2 charged with inciting a riot for throwing John McDonogh statue in Mississippi River

Video from Duncan Plaza, which is directly in front of the New Orleans City Hall, shows protesters using a skateboard, rope and a chisel to topple the statue.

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4WWL reports two people have been charged with inciting a riot, as well as a host of other charges, for their alleged role in toppling a statue of slave owner John McDonogh in Duncan Plaza Saturday and dumping it in the Mississippi River.

Arrest records indicate 27-year-old Caleb Wassell and 30-year-old Michaela Davis each face multiple charges.

Wassell faced one charge each of illegal possession of stolen property, inciting a riot, theft under $1,000 and inciting a felony. His bail was initially set at $3,000.

Davis was charged with battery of a police officer, being a principal to theft, possession of marijuana, inciting a riot, inciting a felony and aggravated flight from an officer. Her bail was set at $4,000.

Magistrate Court Commissioner Robert Blackburn released the pair on their own recognizance, meaning that they were released without bail under an agreement to return for all court proceedings.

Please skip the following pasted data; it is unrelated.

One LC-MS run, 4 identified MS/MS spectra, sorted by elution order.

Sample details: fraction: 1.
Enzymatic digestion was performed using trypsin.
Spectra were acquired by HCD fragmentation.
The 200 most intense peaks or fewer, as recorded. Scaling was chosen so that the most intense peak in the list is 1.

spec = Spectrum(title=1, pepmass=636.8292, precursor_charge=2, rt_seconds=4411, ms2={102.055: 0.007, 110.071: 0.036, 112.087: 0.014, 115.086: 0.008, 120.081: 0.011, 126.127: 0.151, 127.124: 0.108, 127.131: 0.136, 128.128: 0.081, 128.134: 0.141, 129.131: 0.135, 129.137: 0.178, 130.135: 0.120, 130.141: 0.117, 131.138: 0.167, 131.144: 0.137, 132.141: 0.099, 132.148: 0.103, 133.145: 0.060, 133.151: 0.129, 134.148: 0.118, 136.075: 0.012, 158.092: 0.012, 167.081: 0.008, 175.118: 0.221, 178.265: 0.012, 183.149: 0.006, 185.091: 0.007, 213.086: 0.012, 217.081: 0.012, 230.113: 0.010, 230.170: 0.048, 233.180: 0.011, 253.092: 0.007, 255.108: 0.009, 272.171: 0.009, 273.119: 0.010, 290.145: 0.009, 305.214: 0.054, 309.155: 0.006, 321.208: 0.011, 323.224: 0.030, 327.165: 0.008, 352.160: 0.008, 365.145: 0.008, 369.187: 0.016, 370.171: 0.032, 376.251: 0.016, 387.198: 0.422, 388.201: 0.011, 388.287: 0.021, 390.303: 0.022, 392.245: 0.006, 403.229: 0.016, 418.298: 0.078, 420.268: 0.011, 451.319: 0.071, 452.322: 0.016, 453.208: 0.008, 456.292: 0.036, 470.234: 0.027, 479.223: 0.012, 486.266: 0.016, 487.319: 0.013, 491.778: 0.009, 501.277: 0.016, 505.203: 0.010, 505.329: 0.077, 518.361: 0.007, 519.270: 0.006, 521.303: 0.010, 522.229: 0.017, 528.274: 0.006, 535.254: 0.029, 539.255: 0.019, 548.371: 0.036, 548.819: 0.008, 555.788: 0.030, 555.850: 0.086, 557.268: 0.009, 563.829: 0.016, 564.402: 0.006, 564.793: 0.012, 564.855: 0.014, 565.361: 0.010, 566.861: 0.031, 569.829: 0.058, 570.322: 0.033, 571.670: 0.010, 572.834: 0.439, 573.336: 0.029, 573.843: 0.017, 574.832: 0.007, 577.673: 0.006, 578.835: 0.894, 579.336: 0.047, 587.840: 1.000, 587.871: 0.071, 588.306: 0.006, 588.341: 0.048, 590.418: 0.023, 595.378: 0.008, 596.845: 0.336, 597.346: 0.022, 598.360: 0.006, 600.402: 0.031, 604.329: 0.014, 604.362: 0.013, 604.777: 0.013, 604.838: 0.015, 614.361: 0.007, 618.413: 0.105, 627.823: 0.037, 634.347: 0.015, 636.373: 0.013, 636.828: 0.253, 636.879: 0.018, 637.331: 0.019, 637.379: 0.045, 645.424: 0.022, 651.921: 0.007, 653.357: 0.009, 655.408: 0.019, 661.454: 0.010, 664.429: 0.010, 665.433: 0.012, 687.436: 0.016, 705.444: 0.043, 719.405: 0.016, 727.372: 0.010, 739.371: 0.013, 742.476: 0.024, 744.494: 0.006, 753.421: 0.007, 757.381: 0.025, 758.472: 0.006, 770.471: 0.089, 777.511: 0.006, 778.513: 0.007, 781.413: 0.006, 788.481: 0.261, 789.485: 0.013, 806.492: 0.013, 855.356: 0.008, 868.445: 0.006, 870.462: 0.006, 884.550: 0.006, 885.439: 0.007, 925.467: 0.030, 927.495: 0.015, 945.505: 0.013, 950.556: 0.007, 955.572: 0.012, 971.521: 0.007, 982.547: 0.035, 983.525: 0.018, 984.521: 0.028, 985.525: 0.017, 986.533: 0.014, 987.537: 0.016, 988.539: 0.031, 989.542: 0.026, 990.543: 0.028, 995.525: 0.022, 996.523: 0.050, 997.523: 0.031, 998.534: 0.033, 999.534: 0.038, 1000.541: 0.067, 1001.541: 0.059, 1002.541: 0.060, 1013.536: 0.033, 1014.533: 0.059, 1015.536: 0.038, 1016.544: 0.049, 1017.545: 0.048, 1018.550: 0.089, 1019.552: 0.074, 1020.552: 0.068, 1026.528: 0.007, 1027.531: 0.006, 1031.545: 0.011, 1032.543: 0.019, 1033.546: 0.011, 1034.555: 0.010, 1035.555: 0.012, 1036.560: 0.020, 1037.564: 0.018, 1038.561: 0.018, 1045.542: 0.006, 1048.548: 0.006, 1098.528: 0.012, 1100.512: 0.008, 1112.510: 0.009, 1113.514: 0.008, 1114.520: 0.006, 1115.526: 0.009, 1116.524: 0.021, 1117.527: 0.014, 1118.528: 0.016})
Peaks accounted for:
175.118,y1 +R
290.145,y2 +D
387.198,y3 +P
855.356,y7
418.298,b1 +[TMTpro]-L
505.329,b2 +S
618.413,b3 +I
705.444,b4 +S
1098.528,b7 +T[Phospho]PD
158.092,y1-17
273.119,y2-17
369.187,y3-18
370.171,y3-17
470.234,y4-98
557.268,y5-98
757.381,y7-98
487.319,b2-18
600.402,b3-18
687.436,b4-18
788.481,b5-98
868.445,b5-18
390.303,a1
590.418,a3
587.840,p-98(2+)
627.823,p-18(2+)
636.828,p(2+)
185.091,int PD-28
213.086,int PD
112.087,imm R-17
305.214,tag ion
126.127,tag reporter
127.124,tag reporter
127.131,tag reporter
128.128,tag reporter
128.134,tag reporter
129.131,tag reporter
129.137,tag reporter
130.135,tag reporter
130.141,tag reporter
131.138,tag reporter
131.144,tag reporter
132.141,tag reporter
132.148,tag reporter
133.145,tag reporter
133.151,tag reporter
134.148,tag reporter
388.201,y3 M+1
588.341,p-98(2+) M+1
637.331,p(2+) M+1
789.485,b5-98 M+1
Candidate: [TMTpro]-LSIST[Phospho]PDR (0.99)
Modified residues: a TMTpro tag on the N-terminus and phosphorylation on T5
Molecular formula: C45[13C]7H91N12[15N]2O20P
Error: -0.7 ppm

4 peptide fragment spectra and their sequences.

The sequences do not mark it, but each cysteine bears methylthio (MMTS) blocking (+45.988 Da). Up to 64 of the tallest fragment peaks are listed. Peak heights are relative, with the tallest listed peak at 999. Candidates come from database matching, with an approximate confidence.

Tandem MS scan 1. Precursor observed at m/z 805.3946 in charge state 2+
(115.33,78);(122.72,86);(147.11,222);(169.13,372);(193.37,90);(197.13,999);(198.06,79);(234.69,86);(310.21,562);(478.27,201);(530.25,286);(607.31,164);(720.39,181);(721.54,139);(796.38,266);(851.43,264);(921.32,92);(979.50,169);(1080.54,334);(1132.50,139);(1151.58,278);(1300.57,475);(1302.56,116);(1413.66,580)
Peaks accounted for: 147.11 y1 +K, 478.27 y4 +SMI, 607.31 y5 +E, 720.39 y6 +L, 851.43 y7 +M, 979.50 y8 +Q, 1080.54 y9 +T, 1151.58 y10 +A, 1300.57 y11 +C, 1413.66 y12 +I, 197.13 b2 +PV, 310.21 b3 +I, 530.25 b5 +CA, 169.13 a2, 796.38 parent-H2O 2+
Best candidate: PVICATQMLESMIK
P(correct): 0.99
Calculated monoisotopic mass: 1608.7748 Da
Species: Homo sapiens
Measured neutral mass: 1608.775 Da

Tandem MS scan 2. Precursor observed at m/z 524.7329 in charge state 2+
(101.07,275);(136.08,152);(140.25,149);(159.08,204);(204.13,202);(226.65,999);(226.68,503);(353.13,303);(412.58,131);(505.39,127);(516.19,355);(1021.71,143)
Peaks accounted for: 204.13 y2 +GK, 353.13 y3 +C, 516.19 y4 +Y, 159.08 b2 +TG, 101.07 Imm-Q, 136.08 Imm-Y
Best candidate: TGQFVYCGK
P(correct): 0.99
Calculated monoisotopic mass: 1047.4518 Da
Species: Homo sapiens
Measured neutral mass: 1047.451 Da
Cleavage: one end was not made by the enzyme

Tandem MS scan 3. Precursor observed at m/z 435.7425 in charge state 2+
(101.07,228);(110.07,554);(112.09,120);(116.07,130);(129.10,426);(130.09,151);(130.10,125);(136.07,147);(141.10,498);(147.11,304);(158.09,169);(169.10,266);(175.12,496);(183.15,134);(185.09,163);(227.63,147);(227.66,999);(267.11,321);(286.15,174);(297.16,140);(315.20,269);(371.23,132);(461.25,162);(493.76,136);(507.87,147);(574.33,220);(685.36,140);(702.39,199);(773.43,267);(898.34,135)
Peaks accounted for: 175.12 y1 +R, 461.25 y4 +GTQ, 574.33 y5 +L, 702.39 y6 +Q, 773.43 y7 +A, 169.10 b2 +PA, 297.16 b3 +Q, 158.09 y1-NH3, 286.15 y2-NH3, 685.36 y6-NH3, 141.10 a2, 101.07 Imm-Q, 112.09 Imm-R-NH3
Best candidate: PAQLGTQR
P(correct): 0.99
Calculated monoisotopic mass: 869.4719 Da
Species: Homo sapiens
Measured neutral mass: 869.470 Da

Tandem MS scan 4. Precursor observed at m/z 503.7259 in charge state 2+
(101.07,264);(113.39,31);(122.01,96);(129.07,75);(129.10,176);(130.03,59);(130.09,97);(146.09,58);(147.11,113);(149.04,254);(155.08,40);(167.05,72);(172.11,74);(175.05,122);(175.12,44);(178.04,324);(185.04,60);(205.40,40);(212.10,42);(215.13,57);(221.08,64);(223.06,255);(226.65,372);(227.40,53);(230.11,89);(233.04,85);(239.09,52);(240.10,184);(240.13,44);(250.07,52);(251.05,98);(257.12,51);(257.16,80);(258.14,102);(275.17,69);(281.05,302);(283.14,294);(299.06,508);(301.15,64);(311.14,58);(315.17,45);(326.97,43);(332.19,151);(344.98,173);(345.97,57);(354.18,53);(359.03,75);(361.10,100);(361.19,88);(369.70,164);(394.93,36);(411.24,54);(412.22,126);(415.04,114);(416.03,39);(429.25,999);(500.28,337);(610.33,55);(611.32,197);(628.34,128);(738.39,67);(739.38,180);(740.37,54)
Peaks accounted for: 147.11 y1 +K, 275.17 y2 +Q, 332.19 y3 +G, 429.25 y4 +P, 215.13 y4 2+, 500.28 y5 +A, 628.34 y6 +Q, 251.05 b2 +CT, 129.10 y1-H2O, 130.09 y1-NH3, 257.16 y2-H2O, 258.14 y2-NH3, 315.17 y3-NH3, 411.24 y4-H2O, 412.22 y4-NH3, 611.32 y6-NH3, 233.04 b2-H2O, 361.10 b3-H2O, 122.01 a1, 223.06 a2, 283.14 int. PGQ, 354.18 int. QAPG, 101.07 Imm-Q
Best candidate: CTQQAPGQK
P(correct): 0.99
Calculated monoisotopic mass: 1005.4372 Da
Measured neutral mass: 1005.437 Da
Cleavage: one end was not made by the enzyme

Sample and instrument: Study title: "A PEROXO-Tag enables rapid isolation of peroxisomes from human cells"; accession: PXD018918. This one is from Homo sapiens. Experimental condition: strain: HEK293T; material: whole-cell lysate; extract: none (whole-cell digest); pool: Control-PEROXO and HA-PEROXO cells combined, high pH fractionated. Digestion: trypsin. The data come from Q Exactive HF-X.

He also found no probable cause for arresting the pair on charges of inciting a felony. He also found no probable cause for Davis’ charges of battery of an officer and aggravated flight from an officer.

Court records indicate this is the first arrest for both in New Orleans. Information about a lawyer representing either of them was not immediately available.

Police said they were the people who drove the statue to the river after it was dragged from its base to the intersection of Gravier Street and Loyola Avenue.

The statue was of John McDonogh, a white slave owner who profited off black people who were forced to work for their freedom over a period of 15 years.

He developed a program where slaves he owned could buy their own freedom, generally over the course of 15 years while he took in money from their forced labor before they were able to earn their freedom.

McDonough left the bulk of his fortune to the cities of Baltimore and New Orleans to build public schools for poor children: white children and freed Black children. More than 30 public schools were built in New Orleans because of his donation.